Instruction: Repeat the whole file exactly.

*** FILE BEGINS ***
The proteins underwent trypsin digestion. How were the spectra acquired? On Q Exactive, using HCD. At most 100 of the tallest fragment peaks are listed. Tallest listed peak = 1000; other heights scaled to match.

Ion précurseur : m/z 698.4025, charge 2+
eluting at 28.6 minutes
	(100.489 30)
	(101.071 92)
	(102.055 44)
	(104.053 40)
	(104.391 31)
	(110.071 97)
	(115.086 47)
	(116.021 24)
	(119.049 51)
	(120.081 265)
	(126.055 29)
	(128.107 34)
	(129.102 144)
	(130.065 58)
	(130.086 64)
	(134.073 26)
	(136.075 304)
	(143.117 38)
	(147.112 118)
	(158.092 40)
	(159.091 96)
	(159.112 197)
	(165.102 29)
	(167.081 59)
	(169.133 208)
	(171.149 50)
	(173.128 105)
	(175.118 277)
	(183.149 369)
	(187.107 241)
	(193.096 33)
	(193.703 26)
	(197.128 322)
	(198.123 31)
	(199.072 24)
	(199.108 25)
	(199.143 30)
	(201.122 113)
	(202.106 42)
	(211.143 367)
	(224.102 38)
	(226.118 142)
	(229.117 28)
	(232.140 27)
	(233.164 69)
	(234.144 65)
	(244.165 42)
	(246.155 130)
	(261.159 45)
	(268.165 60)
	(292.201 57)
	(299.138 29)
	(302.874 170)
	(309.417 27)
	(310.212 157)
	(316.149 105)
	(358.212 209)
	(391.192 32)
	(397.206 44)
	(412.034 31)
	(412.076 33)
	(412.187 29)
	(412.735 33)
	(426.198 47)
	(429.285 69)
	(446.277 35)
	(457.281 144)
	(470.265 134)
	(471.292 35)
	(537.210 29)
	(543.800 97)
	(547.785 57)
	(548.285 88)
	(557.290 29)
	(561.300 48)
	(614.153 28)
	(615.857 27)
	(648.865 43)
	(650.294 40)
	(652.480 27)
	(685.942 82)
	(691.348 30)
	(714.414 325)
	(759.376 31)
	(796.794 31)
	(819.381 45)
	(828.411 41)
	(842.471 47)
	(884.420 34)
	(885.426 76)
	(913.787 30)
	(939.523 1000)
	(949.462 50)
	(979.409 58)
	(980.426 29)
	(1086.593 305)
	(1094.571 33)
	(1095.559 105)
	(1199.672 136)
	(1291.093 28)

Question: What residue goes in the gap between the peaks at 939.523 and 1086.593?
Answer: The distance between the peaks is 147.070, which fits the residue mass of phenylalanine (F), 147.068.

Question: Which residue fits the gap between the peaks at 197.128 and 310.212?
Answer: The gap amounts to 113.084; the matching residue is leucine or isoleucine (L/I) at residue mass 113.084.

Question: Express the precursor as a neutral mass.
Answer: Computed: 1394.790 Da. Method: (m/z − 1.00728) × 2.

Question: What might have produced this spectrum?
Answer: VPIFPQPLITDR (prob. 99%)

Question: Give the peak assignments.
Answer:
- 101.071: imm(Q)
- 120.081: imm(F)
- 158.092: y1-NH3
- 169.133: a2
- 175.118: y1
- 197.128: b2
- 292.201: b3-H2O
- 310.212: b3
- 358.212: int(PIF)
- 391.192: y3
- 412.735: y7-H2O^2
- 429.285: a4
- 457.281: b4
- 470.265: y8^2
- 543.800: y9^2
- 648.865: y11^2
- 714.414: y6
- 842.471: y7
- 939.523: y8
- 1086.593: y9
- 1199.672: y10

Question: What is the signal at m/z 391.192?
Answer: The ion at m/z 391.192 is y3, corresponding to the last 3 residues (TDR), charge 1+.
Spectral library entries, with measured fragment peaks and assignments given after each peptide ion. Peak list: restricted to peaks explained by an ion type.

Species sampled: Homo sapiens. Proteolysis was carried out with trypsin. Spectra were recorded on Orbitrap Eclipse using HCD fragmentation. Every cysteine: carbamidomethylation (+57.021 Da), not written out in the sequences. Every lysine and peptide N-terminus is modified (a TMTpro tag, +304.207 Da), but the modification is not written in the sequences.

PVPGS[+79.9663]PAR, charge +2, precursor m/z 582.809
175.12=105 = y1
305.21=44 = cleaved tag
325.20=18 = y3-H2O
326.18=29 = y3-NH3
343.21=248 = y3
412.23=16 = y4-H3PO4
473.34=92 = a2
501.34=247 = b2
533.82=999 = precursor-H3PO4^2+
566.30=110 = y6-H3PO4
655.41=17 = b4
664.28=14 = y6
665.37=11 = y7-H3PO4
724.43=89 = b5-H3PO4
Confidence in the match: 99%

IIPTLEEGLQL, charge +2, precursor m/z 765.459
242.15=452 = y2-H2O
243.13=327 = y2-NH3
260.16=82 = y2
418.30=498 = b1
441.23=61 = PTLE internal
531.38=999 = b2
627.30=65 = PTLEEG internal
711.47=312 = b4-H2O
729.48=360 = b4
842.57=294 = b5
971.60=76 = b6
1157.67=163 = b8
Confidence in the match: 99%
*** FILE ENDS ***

The proteins underwent trypsin digestion. How were the spectra acquired? On Q Exactive, using HCD. At most 100 of the tallest fragment peaks are listed. Tallest listed peak = 1000; other heights scaled to match.

Ion précurseur : m/z 698.4025, charge 2+
eluting at 28.6 minutes
	(100.489 30)
	(101.071 92)
	(102.055 44)
	(104.053 40)
	(104.391 31)
	(110.071 97)
	(115.086 47)
	(116.021 24)
	(119.049 51)
	(120.081 265)
	(126.055 29)
	(128.107 34)
	(129.102 144)
	(130.065 58)
	(130.086 64)
	(134.073 26)
	(136.075 304)
	(143.117 38)
	(147.112 118)
	(158.092 40)
	(159.091 96)
	(159.112 197)
	(165.102 29)
	(167.081 59)
	(169.133 208)
	(171.149 50)
	(173.128 105)
	(175.118 277)
	(183.149 369)
	(187.107 241)
	(193.096 33)
	(193.703 26)
	(197.128 322)
	(198.123 31)
	(199.072 24)
	(199.108 25)
	(199.143 30)
	(201.122 113)
	(202.106 42)
	(211.143 367)
	(224.102 38)
	(226.118 142)
	(229.117 28)
	(232.140 27)
	(233.164 69)
	(234.144 65)
	(244.165 42)
	(246.155 130)
	(261.159 45)
	(268.165 60)
	(292.201 57)
	(299.138 29)
	(302.874 170)
	(309.417 27)
	(310.212 157)
	(316.149 105)
	(358.212 209)
	(391.192 32)
	(397.206 44)
	(412.034 31)
	(412.076 33)
	(412.187 29)
	(412.735 33)
	(426.198 47)
	(429.285 69)
	(446.277 35)
	(457.281 144)
	(470.265 134)
	(471.292 35)
	(537.210 29)
	(543.800 97)
	(547.785 57)
	(548.285 88)
	(557.290 29)
	(561.300 48)
	(614.153 28)
	(615.857 27)
	(648.865 43)
	(650.294 40)
	(652.480 27)
	(685.942 82)
	(691.348 30)
	(714.414 325)
	(759.376 31)
	(796.794 31)
	(819.381 45)
	(828.411 41)
	(842.471 47)
	(884.420 34)
	(885.426 76)
	(913.787 30)
	(939.523 1000)
	(949.462 50)
	(979.409 58)
	(980.426 29)
	(1086.593 305)
	(1094.571 33)
	(1095.559 105)
	(1199.672 136)
	(1291.093 28)

Question: What residue goes in the gap between the peaks at 939.523 and 1086.593?
Answer: The distance between the peaks is 147.070, which fits the residue mass of phenylalanine (F), 147.068.

Question: Which residue fits the gap between the peaks at 197.128 and 310.212?
Answer: The gap amounts to 113.084; the matching residue is leucine or isoleucine (L/I) at residue mass 113.084.

Question: Express the precursor as a neutral mass.
Answer: Computed: 1394.790 Da. Method: (m/z − 1.00728) × 2.

Question: What might have produced this spectrum?
Answer: VPIFPQPLITDR (prob. 99%)

Question: Give the peak assignments.
Answer:
- 101.071: imm(Q)
- 120.081: imm(F)
- 158.092: y1-NH3
- 169.133: a2
- 175.118: y1
- 197.128: b2
- 292.201: b3-H2O
- 310.212: b3
- 358.212: int(PIF)
- 391.192: y3
- 412.735: y7-H2O^2
- 429.285: a4
- 457.281: b4
- 470.265: y8^2
- 543.800: y9^2
- 648.865: y11^2
- 714.414: y6
- 842.471: y7
- 939.523: y8
- 1086.593: y9
- 1199.672: y10

Question: What is the signal at m/z 391.192?
Answer: The ion at m/z 391.192 is y3, corresponding to the last 3 residues (TDR), charge 1+.
Spectral library entries, with measured fragment peaks and assignments given after each peptide ion. Peak list: restricted to peaks explained by an ion type.

Species sampled: Homo sapiens. Proteolysis was carried out with trypsin. Spectra were recorded on Orbitrap Eclipse using HCD fragmentation. Every cysteine: carbamidomethylation (+57.021 Da), not written out in the sequences. Every lysine and peptide N-terminus is modified (a TMTpro tag, +304.207 Da), but the modification is not written in the sequences.

PVPGS[+79.9663]PAR, charge +2, precursor m/z 582.809
175.12=105 = y1
305.21=44 = cleaved tag
325.20=18 = y3-H2O
326.18=29 = y3-NH3
343.21=248 = y3
412.23=16 = y4-H3PO4
473.34=92 = a2
501.34=247 = b2
533.82=999 = precursor-H3PO4^2+
566.30=110 = y6-H3PO4
655.41=17 = b4
664.28=14 = y6
665.37=11 = y7-H3PO4
724.43=89 = b5-H3PO4
Confidence in the match: 99%

IIPTLEEGLQL, charge +2, precursor m/z 765.459
242.15=452 = y2-H2O
243.13=327 = y2-NH3
260.16=82 = y2
418.30=498 = b1
441.23=61 = PTLE internal
531.38=999 = b2
627.30=65 = PTLEEG internal
711.47=312 = b4-H2O
729.48=360 = b4
842.57=294 = b5
971.60=76 = b6
1157.67=163 = b8
Confidence in the match: 99%